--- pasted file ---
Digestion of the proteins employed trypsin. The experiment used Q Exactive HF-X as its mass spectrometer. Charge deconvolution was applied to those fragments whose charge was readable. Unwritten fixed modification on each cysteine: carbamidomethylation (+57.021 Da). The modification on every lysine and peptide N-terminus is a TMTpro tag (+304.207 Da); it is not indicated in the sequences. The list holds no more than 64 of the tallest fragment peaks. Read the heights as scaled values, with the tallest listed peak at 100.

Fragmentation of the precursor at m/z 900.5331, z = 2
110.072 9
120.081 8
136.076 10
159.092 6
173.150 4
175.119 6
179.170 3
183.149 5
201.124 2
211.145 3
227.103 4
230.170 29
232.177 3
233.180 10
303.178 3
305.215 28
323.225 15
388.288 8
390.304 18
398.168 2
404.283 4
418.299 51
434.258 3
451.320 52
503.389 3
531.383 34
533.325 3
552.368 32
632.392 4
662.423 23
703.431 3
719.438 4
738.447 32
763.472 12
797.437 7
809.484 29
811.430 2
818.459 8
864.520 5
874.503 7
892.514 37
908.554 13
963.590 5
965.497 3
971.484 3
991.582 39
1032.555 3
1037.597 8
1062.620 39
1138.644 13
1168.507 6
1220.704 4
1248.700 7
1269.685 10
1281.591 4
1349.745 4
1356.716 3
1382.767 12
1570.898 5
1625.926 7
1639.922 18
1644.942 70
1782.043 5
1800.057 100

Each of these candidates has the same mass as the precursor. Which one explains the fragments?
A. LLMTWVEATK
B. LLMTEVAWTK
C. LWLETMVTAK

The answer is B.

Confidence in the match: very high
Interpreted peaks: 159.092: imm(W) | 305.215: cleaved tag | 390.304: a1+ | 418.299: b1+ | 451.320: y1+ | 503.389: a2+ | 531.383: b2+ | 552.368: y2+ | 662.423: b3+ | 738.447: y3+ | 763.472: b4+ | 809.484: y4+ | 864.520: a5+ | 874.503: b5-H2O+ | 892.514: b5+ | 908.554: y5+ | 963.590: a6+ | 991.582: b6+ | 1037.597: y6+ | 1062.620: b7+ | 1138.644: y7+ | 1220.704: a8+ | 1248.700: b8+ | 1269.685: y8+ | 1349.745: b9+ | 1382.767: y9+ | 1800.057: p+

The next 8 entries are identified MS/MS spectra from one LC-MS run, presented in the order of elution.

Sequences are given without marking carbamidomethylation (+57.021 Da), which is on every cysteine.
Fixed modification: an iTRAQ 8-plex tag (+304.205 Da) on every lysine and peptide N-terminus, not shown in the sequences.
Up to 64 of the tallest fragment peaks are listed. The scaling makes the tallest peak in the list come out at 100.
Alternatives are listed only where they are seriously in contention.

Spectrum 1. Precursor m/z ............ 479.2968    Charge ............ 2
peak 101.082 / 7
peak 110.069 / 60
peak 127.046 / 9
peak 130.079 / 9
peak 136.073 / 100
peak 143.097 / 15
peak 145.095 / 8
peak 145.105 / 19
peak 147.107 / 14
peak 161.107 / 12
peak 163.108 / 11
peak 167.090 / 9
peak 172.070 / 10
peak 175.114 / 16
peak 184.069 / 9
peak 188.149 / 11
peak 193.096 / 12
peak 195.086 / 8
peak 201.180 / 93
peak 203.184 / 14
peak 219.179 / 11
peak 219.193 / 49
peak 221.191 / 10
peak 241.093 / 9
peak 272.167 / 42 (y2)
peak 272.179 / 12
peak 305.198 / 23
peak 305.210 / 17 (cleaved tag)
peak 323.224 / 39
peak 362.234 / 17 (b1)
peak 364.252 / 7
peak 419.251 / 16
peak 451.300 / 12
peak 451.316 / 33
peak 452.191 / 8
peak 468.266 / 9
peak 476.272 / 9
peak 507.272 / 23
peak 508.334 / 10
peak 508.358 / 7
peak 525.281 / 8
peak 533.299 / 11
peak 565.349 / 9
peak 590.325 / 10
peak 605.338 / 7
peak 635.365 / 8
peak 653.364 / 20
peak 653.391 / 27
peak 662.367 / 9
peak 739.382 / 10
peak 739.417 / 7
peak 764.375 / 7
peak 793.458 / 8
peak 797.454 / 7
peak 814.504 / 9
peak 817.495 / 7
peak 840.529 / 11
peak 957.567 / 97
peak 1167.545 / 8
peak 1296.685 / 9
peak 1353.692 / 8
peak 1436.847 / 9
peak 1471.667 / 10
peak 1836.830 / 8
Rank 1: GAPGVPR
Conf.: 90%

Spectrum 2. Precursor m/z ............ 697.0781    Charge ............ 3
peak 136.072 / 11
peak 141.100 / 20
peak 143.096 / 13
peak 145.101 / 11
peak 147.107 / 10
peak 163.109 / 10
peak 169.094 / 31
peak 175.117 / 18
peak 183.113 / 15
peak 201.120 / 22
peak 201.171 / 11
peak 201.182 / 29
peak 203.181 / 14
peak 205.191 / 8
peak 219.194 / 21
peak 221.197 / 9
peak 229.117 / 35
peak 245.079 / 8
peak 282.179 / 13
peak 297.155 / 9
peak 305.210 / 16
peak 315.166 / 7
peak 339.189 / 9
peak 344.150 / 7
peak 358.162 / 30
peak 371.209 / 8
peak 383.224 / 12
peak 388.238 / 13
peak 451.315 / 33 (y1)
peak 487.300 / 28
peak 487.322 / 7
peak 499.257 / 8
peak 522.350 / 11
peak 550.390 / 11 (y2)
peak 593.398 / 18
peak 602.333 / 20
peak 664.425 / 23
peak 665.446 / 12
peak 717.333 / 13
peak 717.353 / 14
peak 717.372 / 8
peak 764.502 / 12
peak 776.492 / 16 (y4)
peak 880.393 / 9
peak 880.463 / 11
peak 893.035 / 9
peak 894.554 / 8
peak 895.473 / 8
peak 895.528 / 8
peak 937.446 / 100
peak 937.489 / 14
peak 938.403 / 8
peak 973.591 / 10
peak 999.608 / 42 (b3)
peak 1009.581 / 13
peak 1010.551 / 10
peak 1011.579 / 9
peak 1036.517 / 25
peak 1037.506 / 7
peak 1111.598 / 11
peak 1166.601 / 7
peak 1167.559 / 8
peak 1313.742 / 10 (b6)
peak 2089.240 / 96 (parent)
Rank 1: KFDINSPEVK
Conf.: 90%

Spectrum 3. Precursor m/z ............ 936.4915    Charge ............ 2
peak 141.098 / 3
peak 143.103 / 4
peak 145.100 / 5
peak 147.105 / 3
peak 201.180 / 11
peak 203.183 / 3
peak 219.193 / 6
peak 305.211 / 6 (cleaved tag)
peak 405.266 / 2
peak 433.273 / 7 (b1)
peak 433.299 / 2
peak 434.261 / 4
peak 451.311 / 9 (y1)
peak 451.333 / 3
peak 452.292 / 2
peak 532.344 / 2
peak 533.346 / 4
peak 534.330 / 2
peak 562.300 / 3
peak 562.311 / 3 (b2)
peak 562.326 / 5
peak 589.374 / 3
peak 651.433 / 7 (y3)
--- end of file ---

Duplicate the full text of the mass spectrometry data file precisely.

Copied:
Digestion of the proteins employed trypsin. The experiment used Q Exactive HF-X as its mass spectrometer. Charge deconvolution was applied to those fragments whose charge was readable. Unwritten fixed modification on each cysteine: carbamidomethylation (+57.021 Da). The modification on every lysine and peptide N-terminus is a TMTpro tag (+304.207 Da); it is not indicated in the sequences. The list holds no more than 64 of the tallest fragment peaks. Read the heights as scaled values, with the tallest listed peak at 100.

Fragmentation of the precursor at m/z 900.5331, z = 2
110.072 9
120.081 8
136.076 10
159.092 6
173.150 4
175.119 6
179.170 3
183.149 5
201.124 2
211.145 3
227.103 4
230.170 29
232.177 3
233.180 10
303.178 3
305.215 28
323.225 15
388.288 8
390.304 18
398.168 2
404.283 4
418.299 51
434.258 3
451.320 52
503.389 3
531.383 34
533.325 3
552.368 32
632.392 4
662.423 23
703.431 3
719.438 4
738.447 32
763.472 12
797.437 7
809.484 29
811.430 2
818.459 8
864.520 5
874.503 7
892.514 37
908.554 13
963.590 5
965.497 3
971.484 3
991.582 39
1032.555 3
1037.597 8
1062.620 39
1138.644 13
1168.507 6
1220.704 4
1248.700 7
1269.685 10
1281.591 4
1349.745 4
1356.716 3
1382.767 12
1570.898 5
1625.926 7
1639.922 18
1644.942 70
1782.043 5
1800.057 100

Each of these candidates has the same mass as the precursor. Which one explains the fragments?
A. LLMTWVEATK
B. LLMTEVAWTK
C. LWLETMVTAK

The answer is B.

Confidence in the match: very high
Interpreted peaks: 159.092: imm(W) | 305.215: cleaved tag | 390.304: a1+ | 418.299: b1+ | 451.320: y1+ | 503.389: a2+ | 531.383: b2+ | 552.368: y2+ | 662.423: b3+ | 738.447: y3+ | 763.472: b4+ | 809.484: y4+ | 864.520: a5+ | 874.503: b5-H2O+ | 892.514: b5+ | 908.554: y5+ | 963.590: a6+ | 991.582: b6+ | 1037.597: y6+ | 1062.620: b7+ | 1138.644: y7+ | 1220.704: a8+ | 1248.700: b8+ | 1269.685: y8+ | 1349.745: b9+ | 1382.767: y9+ | 1800.057: p+

The next 8 entries are identified MS/MS spectra from one LC-MS run, presented in the order of elution.

Sequences are given without marking carbamidomethylation (+57.021 Da), which is on every cysteine.
Fixed modification: an iTRAQ 8-plex tag (+304.205 Da) on every lysine and peptide N-terminus, not shown in the sequences.
Up to 64 of the tallest fragment peaks are listed. The scaling makes the tallest peak in the list come out at 100.
Alternatives are listed only where they are seriously in contention.

Spectrum 1. Precursor m/z ............ 479.2968    Charge ............ 2
peak 101.082 / 7
peak 110.069 / 60
peak 127.046 / 9
peak 130.079 / 9
peak 136.073 / 100
peak 143.097 / 15
peak 145.095 / 8
peak 145.105 / 19
peak 147.107 / 14
peak 161.107 / 12
peak 163.108 / 11
peak 167.090 / 9
peak 172.070 / 10
peak 175.114 / 16
peak 184.069 / 9
peak 188.149 / 11
peak 193.096 / 12
peak 195.086 / 8
peak 201.180 / 93
peak 203.184 / 14
peak 219.179 / 11
peak 219.193 / 49
peak 221.191 / 10
peak 241.093 / 9
peak 272.167 / 42 (y2)
peak 272.179 / 12
peak 305.198 / 23
peak 305.210 / 17 (cleaved tag)
peak 323.224 / 39
peak 362.234 / 17 (b1)
peak 364.252 / 7
peak 419.251 / 16
peak 451.300 / 12
peak 451.316 / 33
peak 452.191 / 8
peak 468.266 / 9
peak 476.272 / 9
peak 507.272 / 23
peak 508.334 / 10
peak 508.358 / 7
peak 525.281 / 8
peak 533.299 / 11
peak 565.349 / 9
peak 590.325 / 10
peak 605.338 / 7
peak 635.365 / 8
peak 653.364 / 20
peak 653.391 / 27
peak 662.367 / 9
peak 739.382 / 10
peak 739.417 / 7
peak 764.375 / 7
peak 793.458 / 8
peak 797.454 / 7
peak 814.504 / 9
peak 817.495 / 7
peak 840.529 / 11
peak 957.567 / 97
peak 1167.545 / 8
peak 1296.685 / 9
peak 1353.692 / 8
peak 1436.847 / 9
peak 1471.667 / 10
peak 1836.830 / 8
Rank 1: GAPGVPR
Conf.: 90%

Spectrum 2. Precursor m/z ............ 697.0781    Charge ............ 3
peak 136.072 / 11
peak 141.100 / 20
peak 143.096 / 13
peak 145.101 / 11
peak 147.107 / 10
peak 163.109 / 10
peak 169.094 / 31
peak 175.117 / 18
peak 183.113 / 15
peak 201.120 / 22
peak 201.171 / 11
peak 201.182 / 29
peak 203.181 / 14
peak 205.191 / 8
peak 219.194 / 21
peak 221.197 / 9
peak 229.117 / 35
peak 245.079 / 8
peak 282.179 / 13
peak 297.155 / 9
peak 305.210 / 16
peak 315.166 / 7
peak 339.189 / 9
peak 344.150 / 7
peak 358.162 / 30
peak 371.209 / 8
peak 383.224 / 12
peak 388.238 / 13
peak 451.315 / 33 (y1)
peak 487.300 / 28
peak 487.322 / 7
peak 499.257 / 8
peak 522.350 / 11
peak 550.390 / 11 (y2)
peak 593.398 / 18
peak 602.333 / 20
peak 664.425 / 23
peak 665.446 / 12
peak 717.333 / 13
peak 717.353 / 14
peak 717.372 / 8
peak 764.502 / 12
peak 776.492 / 16 (y4)
peak 880.393 / 9
peak 880.463 / 11
peak 893.035 / 9
peak 894.554 / 8
peak 895.473 / 8
peak 895.528 / 8
peak 937.446 / 100
peak 937.489 / 14
peak 938.403 / 8
peak 973.591 / 10
peak 999.608 / 42 (b3)
peak 1009.581 / 13
peak 1010.551 / 10
peak 1011.579 / 9
peak 1036.517 / 25
peak 1037.506 / 7
peak 1111.598 / 11
peak 1166.601 / 7
peak 1167.559 / 8
peak 1313.742 / 10 (b6)
peak 2089.240 / 96 (parent)
Rank 1: KFDINSPEVK
Conf.: 90%

Spectrum 3. Precursor m/z ............ 936.4915    Charge ............ 2
peak 141.098 / 3
peak 143.103 / 4
peak 145.100 / 5
peak 147.105 / 3
peak 201.180 / 11
peak 203.183 / 3
peak 219.193 / 6
peak 305.211 / 6 (cleaved tag)
peak 405.266 / 2
peak 433.273 / 7 (b1)
peak 433.299 / 2
peak 434.261 / 4
peak 451.311 / 9 (y1)
peak 451.333 / 3
peak 452.292 / 2
peak 532.344 / 2
peak 533.346 / 4
peak 534.330 / 2
peak 562.300 / 3
peak 562.311 / 3 (b2)
peak 562.326 / 5
peak 589.374 / 3
peak 651.433 / 7 (y3)